Most of the people in his life were referred to in his code by various food terms, which made it seem to those reading his journal as if poor Charles Morgan was on his way to an eating disorder.

When he wrote rice pudding he was referring to Nan Pilgrim, while cinnamon was her best chum Estelle Green. Estelle and Charles had been neighbors since they were toddlers and got fairly well, like amiable cousins. Cinnamon described the brown color of her curls and eyes. Nan was rice pudding on account of her being a tad heavy, warm, and somewhat pleasant. She had a genius for description and a knack for making up stories. Thankfully she had become Estelle's best friend when she transferred to their class in Year Six, which had lifted Charles' burden considerably. Estelle had been very lonely at the time as she had no close female friends and they had just entered that age where it's quite impossible for a boy to be best friends with a girl. Besides Charles had been preoccupied by the other new transfer student to their class—Nirupam Singh.

That was treacle pudding or rather treacle pudding was Charles-code for Nirupam. Perhaps it was because Nirupam's skin was the same rich hue as the dessert and his eyes the same shade as golden treacle syrup. Or maybe it was because treacle pudding was Nirupam's favorite dessert of all time. Charles could never remember because it had been ages since he made that code word up.

Crackers was the unimaginative nickname for Charles' younger brother Graham.

The mention of wayward running shoes had very little to actually do with shoes. It meant that he felt confused and annoyed at a situation beyond his control, the code word hearkened back to a time in Year Six when he had gotten into trouble for losing his running shoes. Although the particulars of that incident always seemed a little fuzzy to him it made for good code.

Nearly every entry ended in Don't think I'll ever feel hot again regardless of the temperature or season. Hot referred to how he thought magic or having magical talent felt. For no real reason he could ever fully explain, Charles firmly believed that once upon a time he had been exceedingly magically gifted and that he had to give up his gift in a sort of noble sacrifice but that in exchange he'd be equally gifted in another field. But try as he might he had yet to find his new talent, his replacement magic.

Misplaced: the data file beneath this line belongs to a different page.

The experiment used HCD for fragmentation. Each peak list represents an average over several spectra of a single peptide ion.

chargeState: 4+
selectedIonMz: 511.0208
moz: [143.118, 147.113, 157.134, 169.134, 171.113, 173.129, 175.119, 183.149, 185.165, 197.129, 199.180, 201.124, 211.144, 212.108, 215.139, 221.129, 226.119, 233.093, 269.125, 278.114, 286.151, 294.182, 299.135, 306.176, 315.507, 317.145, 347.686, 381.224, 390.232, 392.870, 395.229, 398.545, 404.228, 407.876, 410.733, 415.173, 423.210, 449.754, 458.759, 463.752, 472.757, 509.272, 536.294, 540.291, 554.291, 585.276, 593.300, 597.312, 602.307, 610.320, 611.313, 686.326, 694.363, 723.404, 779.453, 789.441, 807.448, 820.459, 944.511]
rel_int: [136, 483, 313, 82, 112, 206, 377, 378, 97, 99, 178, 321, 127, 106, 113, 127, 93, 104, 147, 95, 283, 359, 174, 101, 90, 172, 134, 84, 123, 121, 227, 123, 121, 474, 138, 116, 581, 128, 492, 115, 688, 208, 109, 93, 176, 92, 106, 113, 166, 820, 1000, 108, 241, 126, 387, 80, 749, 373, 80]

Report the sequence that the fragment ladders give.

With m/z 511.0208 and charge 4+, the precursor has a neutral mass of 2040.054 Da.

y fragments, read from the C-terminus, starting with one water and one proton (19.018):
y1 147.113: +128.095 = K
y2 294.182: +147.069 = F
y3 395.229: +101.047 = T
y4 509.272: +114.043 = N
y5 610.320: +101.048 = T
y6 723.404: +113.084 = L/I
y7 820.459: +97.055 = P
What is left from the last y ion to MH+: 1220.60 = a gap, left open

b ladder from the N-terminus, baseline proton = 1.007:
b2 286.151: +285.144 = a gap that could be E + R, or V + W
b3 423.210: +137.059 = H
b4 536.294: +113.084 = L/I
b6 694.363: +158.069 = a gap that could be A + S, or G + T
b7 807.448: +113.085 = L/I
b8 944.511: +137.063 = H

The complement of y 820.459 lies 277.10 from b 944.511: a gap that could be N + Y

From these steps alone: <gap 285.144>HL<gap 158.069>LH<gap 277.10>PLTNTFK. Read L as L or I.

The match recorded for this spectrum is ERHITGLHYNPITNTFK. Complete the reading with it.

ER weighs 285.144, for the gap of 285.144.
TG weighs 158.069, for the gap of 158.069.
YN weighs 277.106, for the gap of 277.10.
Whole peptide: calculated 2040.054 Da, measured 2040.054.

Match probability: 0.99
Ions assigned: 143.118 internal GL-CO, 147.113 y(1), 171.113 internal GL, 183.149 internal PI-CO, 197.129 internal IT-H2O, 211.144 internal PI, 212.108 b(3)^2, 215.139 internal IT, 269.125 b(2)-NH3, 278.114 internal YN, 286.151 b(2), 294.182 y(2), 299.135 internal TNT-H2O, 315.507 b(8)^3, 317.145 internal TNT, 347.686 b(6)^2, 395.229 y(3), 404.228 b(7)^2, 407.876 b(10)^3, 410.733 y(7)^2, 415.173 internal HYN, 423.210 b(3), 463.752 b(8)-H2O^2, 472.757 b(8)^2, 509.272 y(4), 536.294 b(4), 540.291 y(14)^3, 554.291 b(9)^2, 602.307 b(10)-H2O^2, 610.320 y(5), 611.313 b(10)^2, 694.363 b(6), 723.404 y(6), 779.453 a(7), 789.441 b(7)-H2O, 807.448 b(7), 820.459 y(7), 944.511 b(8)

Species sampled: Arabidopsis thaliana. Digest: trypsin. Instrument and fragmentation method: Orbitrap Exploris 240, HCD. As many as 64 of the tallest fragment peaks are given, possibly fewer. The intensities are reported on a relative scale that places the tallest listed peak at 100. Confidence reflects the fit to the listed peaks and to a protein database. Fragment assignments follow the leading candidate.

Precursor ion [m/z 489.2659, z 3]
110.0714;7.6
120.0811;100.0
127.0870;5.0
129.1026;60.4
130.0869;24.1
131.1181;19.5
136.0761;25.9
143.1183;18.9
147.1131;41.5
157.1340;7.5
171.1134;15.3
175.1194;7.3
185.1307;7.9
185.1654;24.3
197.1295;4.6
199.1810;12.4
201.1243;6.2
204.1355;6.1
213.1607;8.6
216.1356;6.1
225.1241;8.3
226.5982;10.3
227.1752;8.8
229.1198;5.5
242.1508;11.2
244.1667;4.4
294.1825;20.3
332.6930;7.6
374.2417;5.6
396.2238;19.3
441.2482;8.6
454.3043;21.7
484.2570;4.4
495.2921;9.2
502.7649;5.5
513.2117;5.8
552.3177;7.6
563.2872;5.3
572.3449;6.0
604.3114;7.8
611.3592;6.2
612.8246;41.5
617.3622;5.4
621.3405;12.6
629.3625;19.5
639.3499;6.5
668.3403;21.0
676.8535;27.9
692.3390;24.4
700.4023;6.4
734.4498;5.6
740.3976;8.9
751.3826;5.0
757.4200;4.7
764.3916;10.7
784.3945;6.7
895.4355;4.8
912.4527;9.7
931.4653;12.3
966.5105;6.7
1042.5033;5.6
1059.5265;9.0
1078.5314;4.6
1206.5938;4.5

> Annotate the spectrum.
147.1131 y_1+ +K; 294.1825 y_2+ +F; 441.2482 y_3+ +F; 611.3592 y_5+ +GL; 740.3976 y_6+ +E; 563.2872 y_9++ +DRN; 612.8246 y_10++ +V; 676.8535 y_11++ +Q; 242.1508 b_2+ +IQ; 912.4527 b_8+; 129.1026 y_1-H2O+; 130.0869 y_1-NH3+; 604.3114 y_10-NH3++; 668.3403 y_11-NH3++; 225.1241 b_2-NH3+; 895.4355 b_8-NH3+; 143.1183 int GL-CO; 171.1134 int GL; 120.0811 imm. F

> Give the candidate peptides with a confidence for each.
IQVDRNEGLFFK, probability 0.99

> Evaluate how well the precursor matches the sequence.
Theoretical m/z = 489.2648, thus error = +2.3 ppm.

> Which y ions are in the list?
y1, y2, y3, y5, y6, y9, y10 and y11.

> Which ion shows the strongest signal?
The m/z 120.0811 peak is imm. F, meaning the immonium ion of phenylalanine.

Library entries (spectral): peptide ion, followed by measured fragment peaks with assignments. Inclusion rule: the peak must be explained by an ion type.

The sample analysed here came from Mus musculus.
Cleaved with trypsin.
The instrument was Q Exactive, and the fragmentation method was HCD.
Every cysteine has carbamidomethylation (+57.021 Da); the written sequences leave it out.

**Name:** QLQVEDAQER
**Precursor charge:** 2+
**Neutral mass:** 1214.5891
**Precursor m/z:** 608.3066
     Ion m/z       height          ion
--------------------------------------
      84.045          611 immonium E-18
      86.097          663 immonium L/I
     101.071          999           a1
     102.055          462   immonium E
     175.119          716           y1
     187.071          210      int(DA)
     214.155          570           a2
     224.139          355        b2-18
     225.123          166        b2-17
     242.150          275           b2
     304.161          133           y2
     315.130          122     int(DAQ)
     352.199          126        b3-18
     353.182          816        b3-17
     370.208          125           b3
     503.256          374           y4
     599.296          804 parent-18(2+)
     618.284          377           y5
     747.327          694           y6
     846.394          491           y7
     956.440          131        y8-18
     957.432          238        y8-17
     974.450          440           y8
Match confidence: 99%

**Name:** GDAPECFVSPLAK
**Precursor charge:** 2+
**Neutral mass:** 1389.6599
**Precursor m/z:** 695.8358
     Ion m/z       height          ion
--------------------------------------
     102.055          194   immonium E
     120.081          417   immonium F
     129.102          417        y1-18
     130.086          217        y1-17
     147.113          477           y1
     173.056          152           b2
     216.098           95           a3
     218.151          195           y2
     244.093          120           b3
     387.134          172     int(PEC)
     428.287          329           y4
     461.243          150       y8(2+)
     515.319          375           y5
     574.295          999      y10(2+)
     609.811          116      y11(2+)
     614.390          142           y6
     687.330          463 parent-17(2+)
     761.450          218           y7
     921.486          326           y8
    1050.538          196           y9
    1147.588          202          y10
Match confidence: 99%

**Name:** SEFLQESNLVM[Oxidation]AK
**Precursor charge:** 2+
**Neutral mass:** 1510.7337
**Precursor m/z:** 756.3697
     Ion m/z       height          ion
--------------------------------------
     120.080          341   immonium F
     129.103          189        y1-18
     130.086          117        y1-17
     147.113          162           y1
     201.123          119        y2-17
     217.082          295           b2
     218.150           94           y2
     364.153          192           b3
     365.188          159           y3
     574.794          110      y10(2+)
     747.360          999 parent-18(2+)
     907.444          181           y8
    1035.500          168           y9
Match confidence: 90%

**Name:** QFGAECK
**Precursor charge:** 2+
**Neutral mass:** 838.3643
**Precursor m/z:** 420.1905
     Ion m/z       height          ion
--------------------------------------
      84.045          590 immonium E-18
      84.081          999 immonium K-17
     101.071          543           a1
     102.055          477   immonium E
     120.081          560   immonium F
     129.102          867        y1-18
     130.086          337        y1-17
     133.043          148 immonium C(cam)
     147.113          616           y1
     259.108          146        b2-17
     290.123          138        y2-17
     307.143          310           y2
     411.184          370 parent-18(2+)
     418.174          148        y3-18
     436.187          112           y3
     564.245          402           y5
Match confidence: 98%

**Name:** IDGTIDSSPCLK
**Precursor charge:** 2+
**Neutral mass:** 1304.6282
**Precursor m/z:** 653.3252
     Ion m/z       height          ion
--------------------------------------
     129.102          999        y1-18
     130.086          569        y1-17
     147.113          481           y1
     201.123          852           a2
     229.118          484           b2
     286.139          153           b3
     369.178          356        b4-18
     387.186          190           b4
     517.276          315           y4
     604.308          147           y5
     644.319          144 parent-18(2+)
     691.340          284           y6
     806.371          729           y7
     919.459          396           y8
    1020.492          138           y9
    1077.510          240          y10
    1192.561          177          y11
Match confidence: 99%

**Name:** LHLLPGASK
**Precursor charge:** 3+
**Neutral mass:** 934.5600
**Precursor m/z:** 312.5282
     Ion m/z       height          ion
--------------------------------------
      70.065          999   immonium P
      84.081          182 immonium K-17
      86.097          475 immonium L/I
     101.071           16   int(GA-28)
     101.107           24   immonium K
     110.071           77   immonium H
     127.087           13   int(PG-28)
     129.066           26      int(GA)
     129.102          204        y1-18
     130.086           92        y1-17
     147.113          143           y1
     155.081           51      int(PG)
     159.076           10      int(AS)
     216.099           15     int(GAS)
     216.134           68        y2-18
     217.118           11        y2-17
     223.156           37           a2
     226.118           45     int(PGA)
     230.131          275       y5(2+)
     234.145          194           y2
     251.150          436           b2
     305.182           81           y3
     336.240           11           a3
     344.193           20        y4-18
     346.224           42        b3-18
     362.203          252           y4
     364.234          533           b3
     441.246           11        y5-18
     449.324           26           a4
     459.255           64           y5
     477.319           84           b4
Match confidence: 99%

So fully translated Charles' entry really read something along the lines of, I looked forward to coming to school today and I couldn't stop thinking about Nirupam. I think I might be in over my head. Nan and Estelle joined us for lunch. This afternoon I'll probably have to mind Graham again. Mr. Crossley probably won't give us homework because of the upcoming geography bee. Don't think I'll ever find the talent that replaced my magic.

Charles was very proud of his coded journal. Portway Oaks believed that journals helped improve writing skills and let students express themselves as well as help the staff understand their charges. Headmaster Wentworth and a few select teachers read the journals every weekend. If you marked an entry as 'private' the teacher still read it but would not write comments. If you didn't mark it then the teacher might write a passing remark or give some embarrassingly generic teacher-y advice. Charles made it a point to never mark his journal entries as 'private' because it would draw attention to them. Subsequently he almost never got any comments on his bland journal, which he took to mean that the entries were rarely read.

This was both true and false. Most of the journal-reading teachers skimmed over his entries or skipped them entirely as they were more eager to read the gossipy secrets of other students' journals or the next installment in Nan's ongoing novel.

(Nan never wrote about herself or her life in her journal, she wrote a novel instead. This was technically against the rules, but she was never reprimanded because all the teachers were addicted to it.)

However there was one person who actually read all of Charles' entries, Headmaster Wentworth. The Headmaster always read the journals of his son's classmates a little more keenly those of the rest of the student body and he was greatly amused by Charles' in particular. As he had been reading Charles' journal for at least seven years, he was quite fluent in Morgan's Code. In fact he looked forward to when Charles came up with new code-words if only for the sake of a challenge.

But Charles was blissfully ignorant of this. He closed his journal, satisfied with his own cleverness and waited for journal time to be over for the day.